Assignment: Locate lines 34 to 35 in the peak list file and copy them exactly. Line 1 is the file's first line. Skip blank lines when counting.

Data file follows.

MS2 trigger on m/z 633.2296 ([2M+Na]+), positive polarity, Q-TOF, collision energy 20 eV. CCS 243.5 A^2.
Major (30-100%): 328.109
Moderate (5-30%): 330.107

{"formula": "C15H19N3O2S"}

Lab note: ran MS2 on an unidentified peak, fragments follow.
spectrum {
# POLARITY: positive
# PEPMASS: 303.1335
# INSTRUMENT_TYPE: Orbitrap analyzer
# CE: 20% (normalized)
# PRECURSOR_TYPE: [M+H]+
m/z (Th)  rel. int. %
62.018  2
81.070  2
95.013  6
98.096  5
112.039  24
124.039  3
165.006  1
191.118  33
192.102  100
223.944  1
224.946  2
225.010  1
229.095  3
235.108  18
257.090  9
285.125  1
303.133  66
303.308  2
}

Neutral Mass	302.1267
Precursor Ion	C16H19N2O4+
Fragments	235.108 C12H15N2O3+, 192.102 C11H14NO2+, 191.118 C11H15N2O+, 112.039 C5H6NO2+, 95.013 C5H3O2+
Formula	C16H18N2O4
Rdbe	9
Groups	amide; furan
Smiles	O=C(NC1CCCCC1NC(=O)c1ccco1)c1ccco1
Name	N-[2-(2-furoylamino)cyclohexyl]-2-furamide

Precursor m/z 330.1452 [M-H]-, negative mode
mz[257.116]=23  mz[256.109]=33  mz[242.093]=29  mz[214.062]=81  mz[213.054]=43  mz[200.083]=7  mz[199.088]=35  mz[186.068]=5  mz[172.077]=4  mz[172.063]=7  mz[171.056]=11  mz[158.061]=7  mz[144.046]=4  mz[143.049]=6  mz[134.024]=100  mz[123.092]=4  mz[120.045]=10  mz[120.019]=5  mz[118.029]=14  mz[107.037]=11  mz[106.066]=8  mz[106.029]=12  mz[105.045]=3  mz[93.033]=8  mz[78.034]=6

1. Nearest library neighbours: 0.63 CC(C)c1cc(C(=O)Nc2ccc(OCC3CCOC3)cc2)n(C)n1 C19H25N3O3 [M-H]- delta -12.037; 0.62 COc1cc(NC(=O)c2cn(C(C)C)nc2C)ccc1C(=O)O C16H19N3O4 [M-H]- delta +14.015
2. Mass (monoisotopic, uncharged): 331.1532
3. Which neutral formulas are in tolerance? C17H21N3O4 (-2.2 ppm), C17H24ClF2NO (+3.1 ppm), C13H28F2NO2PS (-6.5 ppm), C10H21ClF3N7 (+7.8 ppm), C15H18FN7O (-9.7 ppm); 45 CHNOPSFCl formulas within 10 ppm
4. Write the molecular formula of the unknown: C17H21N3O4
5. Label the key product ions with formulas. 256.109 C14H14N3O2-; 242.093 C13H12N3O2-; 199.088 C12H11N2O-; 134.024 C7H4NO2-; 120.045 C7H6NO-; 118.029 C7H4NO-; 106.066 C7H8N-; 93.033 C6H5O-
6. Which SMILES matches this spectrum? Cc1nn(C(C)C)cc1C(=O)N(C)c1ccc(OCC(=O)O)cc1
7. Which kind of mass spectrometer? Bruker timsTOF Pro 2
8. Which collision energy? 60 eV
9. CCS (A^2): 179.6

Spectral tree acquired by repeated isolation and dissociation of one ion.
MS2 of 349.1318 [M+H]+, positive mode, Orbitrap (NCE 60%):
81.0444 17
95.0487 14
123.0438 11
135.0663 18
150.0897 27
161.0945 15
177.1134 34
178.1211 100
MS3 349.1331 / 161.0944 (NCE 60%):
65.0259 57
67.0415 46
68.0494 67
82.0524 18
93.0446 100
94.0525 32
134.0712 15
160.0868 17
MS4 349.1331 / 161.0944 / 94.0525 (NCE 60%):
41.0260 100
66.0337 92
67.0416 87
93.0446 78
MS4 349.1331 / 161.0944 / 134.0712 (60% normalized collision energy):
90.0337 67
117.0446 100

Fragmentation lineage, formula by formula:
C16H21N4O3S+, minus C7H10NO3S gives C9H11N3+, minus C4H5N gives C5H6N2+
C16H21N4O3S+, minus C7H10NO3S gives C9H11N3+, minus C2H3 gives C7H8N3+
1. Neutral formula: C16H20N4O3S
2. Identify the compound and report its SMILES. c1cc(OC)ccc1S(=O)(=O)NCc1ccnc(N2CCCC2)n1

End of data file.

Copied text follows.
Fragments	235.108 C12H15N2O3+, 192.102 C11H14NO2+, 191.118 C11H15N2O+, 112.039 C5H6NO2+, 95.013 C5H3O2+
Formula	C16H18N2O4